Monday, June 9, 2008

Inverse effect: More access to information = Less individual knowledge

The world has gotten smaller, the access to information has gotten greater, and the average person has gotten dumber. I know it seems silly to mention all of those "obvious" facts, but it seems to me that all three are highly interrelated. With the advent of the Internet, one can find out just about all the information in the world about almost anything. But access to that vast sea of data comes without any filter or buffer to explain it. You're stuck doing all the translation, integration and formulation on your own -- and to be honest, very few people have the training, understanding or desire to go through all that hassle.

What ends up happening is people become immune to learning - it's not that the information isn't there, it's just too much. So they start to rely only on a few "trusted" sources -- often without any rational reason for that trust (usually, it's simply a case of historical accident). And if those sources lie/cheat/obfuscate? The average joe won't have any idea, and will simply repeat the lies and obfuscations as if they were stone-cold fact.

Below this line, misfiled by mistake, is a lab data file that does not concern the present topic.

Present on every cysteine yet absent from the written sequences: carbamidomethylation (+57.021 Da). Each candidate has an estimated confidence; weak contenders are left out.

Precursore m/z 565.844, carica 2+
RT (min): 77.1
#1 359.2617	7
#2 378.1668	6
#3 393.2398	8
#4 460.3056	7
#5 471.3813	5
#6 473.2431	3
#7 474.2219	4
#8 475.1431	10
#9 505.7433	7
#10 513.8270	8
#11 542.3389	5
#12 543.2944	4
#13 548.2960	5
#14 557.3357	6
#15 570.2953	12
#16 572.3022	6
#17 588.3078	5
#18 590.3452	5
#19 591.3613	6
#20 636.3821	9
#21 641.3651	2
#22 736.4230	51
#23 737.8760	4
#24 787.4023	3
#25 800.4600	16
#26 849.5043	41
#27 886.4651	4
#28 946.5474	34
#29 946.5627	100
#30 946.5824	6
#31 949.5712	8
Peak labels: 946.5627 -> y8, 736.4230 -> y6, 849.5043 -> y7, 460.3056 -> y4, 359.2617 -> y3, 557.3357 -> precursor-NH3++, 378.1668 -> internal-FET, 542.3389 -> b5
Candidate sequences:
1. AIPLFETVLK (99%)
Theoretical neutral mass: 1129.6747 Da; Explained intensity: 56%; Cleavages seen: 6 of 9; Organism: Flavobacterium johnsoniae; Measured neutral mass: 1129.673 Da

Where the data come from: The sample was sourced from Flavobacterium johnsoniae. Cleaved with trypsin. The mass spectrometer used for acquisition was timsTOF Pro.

I see this on the creationism/evolution discussion groups I participate in (see links). The scientists and evolutionists in the discussion have really studied -- they know the science, the data and the theories supporting evolution. Many of them have advanced degrees in the relevant fields, and have spent years (even decades) both professionally and personally educating themselves about some of the most minute details of fact. In contrast, the creationists are almost always ignorant of the vast wealth of evidence that supports evolution, and simply come in with boiler-plate creationist claims, most of which were debunked decades ago. Yet when shown the evidence and given the explanations to demonstrate the failure of their claims, they often either leave in a huff, or simply ignore the facts and repeat the claims.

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